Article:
Strategy #2: Be the connector between the Business and IT
Simply stated, the Business owns the blueprints for the strategic direction and vision of the company, and business architecture supplements this by owning the architectural vision and recommending how to translate their ideas into action. To maximize this, it’s imperative for business architects to go into the business units, understand how they work and interact with customers to design it in architectural terms. This will not only help boost your business architecture efforts, it will also build your credibility as your work will be more complete and accurate.
Further, team up with your fellow architects to show a more robust approach to business value. Enterprise Architects, IT Architects, Solution Architects, and Data Architects need Business Architects and vice versa. For example, business architecture needs to understand customer journeys so they can understand what changes will impact key decision points. To do this, it’s vital to connect with IT and Solution Architects to understand the integration. Further, if a company wants to make a change to its business model (e.g. merger & acquisition, expansion, or new solution), business architecture needs to work together with IT and Enterprise Architects to understand the enterprise view and technology components. Be the connector and your entire team will be recognized for greater value.
Strategy #3: Enable “what if” scenario modeling and bridge the strategy-to-execution gap
It’s important to consider how the relationship between IT and the Business changes and adjusts as organizations introduce Agile methodology and Lean approaches. When business architecture completes current state models, the full value of business architecture comes to bear and “what-if” scenario modeling can be instantly created with greater detail and accuracy. The shorter the ability to understand the impact of “what-if” scenario modeling, the faster a company can get feedback, analyze it and incorporate it. Business architecture plays a critical role in connecting the impact of decisions in people, process, and technology, thereby bridging the strategy-to-execution gap.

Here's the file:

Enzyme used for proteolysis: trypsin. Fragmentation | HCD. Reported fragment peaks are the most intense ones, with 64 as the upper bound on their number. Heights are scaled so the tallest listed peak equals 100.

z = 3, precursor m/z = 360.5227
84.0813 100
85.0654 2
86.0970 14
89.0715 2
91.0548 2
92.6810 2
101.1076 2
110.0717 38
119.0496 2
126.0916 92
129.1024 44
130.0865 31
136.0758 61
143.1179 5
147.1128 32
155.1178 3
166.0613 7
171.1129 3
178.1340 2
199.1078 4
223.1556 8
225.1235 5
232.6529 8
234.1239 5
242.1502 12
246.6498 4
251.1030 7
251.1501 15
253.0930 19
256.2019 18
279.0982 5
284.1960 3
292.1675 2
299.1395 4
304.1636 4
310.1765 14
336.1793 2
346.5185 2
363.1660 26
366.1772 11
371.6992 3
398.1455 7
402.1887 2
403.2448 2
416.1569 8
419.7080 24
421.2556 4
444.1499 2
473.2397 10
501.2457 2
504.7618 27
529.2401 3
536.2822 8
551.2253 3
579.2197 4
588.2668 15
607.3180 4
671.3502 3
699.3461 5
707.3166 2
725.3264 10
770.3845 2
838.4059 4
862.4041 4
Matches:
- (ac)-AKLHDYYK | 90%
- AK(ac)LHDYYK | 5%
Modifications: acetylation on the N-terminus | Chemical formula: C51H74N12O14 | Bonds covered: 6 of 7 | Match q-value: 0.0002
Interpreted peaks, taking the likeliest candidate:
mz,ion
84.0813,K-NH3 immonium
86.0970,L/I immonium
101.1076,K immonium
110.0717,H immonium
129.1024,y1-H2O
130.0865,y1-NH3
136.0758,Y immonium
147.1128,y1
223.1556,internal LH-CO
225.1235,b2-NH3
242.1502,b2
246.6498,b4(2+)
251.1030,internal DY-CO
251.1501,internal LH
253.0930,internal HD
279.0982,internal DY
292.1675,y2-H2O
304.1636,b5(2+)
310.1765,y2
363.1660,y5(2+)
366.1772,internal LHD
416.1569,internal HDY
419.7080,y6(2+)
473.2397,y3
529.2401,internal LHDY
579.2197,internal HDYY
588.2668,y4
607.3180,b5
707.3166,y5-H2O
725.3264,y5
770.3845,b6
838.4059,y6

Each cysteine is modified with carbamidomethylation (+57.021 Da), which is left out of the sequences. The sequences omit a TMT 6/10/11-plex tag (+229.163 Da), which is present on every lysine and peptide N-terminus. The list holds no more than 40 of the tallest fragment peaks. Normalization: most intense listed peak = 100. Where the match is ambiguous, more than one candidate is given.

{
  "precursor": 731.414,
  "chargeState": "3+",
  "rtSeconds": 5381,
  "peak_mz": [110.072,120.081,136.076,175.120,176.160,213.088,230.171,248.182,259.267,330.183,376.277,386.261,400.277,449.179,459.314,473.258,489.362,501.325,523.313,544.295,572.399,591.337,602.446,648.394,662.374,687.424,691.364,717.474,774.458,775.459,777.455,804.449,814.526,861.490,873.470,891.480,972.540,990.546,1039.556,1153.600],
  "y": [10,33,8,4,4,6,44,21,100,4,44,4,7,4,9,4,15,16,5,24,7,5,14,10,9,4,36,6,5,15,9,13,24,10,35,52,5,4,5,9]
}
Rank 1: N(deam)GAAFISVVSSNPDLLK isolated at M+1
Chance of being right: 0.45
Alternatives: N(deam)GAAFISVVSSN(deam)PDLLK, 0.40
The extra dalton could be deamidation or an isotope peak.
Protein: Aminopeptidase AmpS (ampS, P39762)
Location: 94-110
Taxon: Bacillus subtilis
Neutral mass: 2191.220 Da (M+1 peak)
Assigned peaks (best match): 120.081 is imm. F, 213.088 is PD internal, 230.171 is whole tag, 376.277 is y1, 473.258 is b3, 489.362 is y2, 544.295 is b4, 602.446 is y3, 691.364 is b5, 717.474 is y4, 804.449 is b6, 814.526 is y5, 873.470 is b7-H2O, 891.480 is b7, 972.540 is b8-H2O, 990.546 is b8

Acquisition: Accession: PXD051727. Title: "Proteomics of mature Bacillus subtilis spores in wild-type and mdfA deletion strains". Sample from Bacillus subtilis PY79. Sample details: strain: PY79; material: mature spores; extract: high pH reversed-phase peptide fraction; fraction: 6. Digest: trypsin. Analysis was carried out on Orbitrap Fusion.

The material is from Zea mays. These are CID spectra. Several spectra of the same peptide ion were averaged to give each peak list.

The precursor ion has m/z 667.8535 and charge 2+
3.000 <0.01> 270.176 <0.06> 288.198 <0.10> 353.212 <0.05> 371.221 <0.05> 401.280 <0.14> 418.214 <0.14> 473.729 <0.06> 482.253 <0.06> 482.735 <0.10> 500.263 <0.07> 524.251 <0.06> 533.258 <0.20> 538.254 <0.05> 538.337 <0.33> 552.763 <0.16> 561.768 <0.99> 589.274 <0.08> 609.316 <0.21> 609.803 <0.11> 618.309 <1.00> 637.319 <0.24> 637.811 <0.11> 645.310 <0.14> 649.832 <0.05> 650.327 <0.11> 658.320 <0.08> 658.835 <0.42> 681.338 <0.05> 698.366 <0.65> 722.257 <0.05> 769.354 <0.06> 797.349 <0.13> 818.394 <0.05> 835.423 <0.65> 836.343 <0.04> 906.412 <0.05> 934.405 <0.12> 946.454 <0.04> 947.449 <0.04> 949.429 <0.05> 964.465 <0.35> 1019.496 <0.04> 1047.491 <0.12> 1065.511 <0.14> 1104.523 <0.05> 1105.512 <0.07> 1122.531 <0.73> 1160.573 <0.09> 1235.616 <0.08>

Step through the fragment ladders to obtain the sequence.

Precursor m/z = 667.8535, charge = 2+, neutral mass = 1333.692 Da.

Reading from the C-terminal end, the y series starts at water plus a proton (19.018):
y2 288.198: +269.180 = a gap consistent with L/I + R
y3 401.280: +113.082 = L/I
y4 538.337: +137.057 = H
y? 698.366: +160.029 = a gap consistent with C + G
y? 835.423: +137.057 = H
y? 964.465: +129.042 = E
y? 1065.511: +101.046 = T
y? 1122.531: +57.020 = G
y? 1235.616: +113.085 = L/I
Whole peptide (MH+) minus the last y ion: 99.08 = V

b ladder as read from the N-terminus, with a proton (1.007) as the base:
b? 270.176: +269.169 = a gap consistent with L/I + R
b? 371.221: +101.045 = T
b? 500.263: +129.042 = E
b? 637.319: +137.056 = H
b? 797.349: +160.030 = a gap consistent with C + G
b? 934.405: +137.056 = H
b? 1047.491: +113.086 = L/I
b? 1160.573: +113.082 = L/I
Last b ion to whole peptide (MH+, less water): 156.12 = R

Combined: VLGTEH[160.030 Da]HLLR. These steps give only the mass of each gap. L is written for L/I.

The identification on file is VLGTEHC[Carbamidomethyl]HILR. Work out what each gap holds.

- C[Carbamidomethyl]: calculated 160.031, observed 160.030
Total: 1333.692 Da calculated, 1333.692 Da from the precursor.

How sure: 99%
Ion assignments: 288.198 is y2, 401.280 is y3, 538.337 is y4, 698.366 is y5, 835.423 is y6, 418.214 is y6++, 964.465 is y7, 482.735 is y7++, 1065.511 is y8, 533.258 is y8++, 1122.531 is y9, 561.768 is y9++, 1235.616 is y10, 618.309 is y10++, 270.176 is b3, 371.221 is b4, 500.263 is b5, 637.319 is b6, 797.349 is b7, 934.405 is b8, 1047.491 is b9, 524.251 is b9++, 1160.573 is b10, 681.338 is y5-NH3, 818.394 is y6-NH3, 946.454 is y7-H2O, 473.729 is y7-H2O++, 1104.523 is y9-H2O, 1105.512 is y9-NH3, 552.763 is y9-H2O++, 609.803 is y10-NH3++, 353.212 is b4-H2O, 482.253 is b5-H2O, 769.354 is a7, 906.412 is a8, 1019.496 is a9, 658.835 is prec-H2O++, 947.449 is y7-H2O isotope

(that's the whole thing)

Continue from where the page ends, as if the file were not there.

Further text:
Putting this into action, companies are making important decisions everyday whether to expand, introduce a new product, merge or acquire a new company, reduce costs, increase risk resiliency, the list goes on. Drilling down into one of these examples, we know that in a merger or acquisition one company will need to merge operations, financial functions, business units, and other aspects of the enterprise with the newly acquired entity. This requires understanding of all levels of overlap and redundancy to develop a new operational plan which requires common definitions of processes, capabilities, rules, business units, customer types, etc. The role of business architecture in this type of scenario is to enable management, architects, and analysts to have a common view from a cross-functional and cross-disciplinary perspective. This “what if” scenario modeling puts business architecture at the center of the organization, and most importantly enables the company to have a common view of measurement and success.
Business architecture is a journey, not a destination – and the output of your work will constantly evolve too. Organizations like The Business Architecture Guild are working to make business architecture easier by establishing a network for business architecture to come together and creating industry standard reference models. Software is also creating platforms for business architecture by establishing capability maps in a dynamic environment that allows current state and dynamic “what-if” scenario mapping to test new strategies and outputs.
As Benjamin Franklin once said, “Without continual growth and progress, such words as improvement, achievement, and success have no meaning.” Utilize these three strategies to steer your business architecture efforts and you will also see improvement, achievement and success.
Want to hear more strategies to boost your Business Architecture Success?
Listen to our live panel discussion titled, "Business Architecture & Strategy Execution: Managing Risk, Scaling the Practice." MEGA Customer Success Manager and Enterprise Architect, Gordon Cooper led a robust conversation with Business Architecture veterans William Ulrich , President of TSG, Inc. and The Business Architecture Guild, Diane LeBeau , Chair of The Business Architecture Guild’s Executive Advisory Council, and Josephine Gilmore , Manager of the Business Agility Office at FedEx Services. They discussed strategies and real-world examples of how Business Architecture can help organizations manage risk and scale across the organization. Click here to listen.